— Mark Powers

 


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What Style of Worship Music is Right for Your Church?

Question-MarkOur Missional Music

Now while Paul was waiting for them at Athens, his spirit was being provoked within him as he was observing the city full of idols. So he was reasoning in the synagogue with the Jews and the God-fearing Gentiles, and in the market place every day with those who happened to be present. And also some of the Epicurean and Stoic philosophers were conversing with him.

Acts 17:16–18, NASB

Ethnomusicology is the comparative study of music from different cultures. Ethnomusicologists combine the study of musicology with anthropology to analyze music as a reflection of society and culture. Missional ethnomusicologists encourage the development of indigenous Christian songs produced by the local believers in their own language and music system. Music workshops are presented to native peoples illustrating the value of using local music systems rather than foreign systems, thinking through Scripture passages that might be put to music, composing new Christian songs in their own native style, and recording the new songs. In this way, the gospel becomes incarnate in the musical language of the native people.

A Brazilian missionary reported that a Palikur woman was asked, “Which do you like better, the hymns with non-Indian music, or the ones with the Palikur tunes.”

She replied, “We like them both, but the ones with our music can make us cry.”

Using the heart music of a people connects the gospel with their own legacy. Missionaries have reported that native people, normally apathetic about Christianity, listened with great attention to the words of new Christian songs written by their own musicians in their own style. Putting the biblical message in an indigenous style gives it an authority it would not otherwise have. We, too, must be ethnomusicologists. Worship leaders need to analyze their communities to effectively connect them with God in their indigenous cultures.

Paul was very careful to analyze the surrounding cultural context wherever he went. In the above Scripture, we see him relating to Jews in the synagogue, to Athenian citizens in the marketplace, and to Greek philosophers. In every one of those contexts, Paul saw idolatry alive and well. As a missionary, each of us must analyze our context as well. Who are the people groups in your community/town/city? And what are the idols they have substituted for relationship with almighty God?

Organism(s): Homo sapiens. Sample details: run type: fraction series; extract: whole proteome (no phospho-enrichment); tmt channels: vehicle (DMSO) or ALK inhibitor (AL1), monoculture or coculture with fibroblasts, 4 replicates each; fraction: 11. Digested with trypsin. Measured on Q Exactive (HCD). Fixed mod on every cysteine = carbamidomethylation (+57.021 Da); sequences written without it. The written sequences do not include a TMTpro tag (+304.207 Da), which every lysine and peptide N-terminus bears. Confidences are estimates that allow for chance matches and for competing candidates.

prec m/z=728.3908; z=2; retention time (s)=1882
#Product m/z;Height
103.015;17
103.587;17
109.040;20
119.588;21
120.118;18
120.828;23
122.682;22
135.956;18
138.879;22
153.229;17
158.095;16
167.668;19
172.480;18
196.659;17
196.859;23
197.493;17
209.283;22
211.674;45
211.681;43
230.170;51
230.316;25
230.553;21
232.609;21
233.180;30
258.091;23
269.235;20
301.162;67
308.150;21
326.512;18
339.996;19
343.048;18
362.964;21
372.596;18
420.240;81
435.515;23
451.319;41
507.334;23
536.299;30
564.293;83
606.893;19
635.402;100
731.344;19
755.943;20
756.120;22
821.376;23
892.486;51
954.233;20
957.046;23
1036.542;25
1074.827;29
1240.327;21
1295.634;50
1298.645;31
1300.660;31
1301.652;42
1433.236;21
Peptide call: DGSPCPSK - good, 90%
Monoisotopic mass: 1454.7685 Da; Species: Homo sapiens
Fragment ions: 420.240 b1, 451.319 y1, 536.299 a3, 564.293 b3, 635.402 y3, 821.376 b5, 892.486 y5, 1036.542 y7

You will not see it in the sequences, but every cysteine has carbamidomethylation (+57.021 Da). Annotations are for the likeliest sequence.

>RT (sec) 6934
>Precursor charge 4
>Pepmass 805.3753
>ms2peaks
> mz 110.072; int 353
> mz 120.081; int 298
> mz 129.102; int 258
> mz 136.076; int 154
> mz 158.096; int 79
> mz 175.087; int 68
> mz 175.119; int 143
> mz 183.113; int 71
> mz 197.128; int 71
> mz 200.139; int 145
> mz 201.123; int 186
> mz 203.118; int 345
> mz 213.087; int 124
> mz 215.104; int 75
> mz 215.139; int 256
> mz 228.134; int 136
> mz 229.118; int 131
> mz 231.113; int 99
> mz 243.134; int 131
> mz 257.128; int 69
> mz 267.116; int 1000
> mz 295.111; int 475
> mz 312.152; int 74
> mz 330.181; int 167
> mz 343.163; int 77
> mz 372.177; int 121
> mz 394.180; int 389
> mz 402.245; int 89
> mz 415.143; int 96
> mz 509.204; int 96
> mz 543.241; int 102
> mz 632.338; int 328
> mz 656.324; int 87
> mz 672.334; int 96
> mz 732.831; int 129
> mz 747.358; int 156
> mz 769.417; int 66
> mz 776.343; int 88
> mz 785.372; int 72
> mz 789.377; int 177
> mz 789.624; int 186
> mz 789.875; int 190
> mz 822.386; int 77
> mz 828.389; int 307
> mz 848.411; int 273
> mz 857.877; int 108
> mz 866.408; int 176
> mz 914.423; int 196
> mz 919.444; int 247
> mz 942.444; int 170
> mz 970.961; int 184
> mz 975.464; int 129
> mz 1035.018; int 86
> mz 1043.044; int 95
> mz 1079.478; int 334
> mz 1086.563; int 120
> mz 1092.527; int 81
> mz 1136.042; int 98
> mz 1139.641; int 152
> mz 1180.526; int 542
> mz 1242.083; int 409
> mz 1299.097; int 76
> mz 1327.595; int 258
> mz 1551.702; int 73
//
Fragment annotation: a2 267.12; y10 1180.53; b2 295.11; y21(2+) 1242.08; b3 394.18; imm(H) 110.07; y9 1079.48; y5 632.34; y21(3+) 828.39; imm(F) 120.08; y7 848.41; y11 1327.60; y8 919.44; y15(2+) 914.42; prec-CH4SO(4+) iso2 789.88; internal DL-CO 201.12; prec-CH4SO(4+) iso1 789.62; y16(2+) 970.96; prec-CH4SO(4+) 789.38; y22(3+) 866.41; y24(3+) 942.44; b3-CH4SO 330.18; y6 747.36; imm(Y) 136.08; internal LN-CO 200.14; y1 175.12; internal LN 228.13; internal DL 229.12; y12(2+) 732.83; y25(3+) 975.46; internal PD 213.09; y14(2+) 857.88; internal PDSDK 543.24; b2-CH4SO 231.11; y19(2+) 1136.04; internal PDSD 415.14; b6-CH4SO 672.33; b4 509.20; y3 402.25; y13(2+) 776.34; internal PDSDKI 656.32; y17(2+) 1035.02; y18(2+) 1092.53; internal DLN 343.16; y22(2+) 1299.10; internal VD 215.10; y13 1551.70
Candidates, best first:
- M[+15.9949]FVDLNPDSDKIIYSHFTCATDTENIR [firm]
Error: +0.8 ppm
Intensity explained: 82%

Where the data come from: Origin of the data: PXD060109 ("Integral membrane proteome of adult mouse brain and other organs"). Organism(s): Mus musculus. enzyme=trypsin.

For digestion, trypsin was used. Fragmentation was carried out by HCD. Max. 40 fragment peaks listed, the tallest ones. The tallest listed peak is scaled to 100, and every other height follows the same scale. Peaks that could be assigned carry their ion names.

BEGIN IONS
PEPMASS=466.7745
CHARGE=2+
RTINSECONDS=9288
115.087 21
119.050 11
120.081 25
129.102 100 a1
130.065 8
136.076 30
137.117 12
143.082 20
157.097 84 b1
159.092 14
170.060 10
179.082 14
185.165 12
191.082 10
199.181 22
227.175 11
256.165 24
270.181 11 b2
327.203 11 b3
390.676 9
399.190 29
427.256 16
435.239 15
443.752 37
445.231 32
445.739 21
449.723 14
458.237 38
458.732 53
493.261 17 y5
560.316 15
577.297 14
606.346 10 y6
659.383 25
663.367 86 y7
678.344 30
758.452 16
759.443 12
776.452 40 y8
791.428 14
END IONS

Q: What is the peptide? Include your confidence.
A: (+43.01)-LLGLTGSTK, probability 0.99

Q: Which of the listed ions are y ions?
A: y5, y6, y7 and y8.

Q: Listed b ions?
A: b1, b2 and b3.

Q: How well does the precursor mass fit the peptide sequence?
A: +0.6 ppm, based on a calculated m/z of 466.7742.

The Intercultural Institute for Contextual Ministry offers many resources on its website, http://www.iicm.net, for analyzing the ethno-musical context of our communities. First, we must know the classifications and characteristics of people groups in general before we can analyze who is in our community. IICM identifies these American communities listed below.  Plus, according to Arbitron radio ratings, I have listed the most popular style of music each of these communities were listening to by percentage of radio market. These style preferences are the second thing we must know:

  • Upscale Communities – Affluent families living primarily in suburbia but also in posh neighborhoods in urban settings = ADULT CONTEMPORARY MUSIC.
  • Mainstay Communities – A diverse mix of ethnically mixed singles, couples, and families in established, diverse neighborhoods within small towns and second cities = COUNTRY MUSIC.
  • Working Communities – Racially-mixed, lower middle-class blue-collar households living in older towns = COUNTRY MUSIC.
  • Country Communities – Rural families with outdoor-oriented lifestyles working in agricultural and mining communities = COUNTRY MUSIC.
  • Aspiring Communities – An eclectic group of young, mostly single, ethnically-diverse households living in homes, apartments, and group quarters = URBAN CONTEMPORARY MUSIC.
  • Urban Communities – Ethnically-diverse singles and single-parent renters living in struggling-diverse, inner-city neighborhoods = URBAN CONTEMPORARY.

Obviously, this data is limited because it only includes radio listening habits and does not include data from personal listening devices. But despite those limitations it remains useful for analysis of general music trends in our American communities.

Here’s the kicker… Churches far and wide have started contemporary services using popular musical styles that they suppose will connect their members with God and be attractive to the world. Such Christian writers as Chris Tomlin, Tommy Walker, Laura Storey, and Paul Baloche, as well as a multitude of others, have given us wonderful songs of worship. Their songs are in a pop style that relates to those who listen to Adult Contemporary radio. But that’s where this strategy breaks down, and here’s why. The Arbitron ratings show clearly that the leading radio style is Country music in Mainstay, Working, and Country communities. Urban Contemporary music, which includes rap and hip-hop, is the leading style in two communities —Aspiring and Urban—while Contemporary Hit radio leads only in Upscale communities.

The style of music being used in most contemporary worship services best compares with Adult Contemporary secular radio. If we are going to effectively connect all people with God, we must offer worship in other musical heart languages as well. Yet how many churches do you know that are offering a worship service featuring country, rap and hip-hop, top forty, or the myriad of other styles available? Can we truly think we are connecting all worshippers with God when only contemporary and traditional styles are being offered on any given Sunday?  — Mark Powers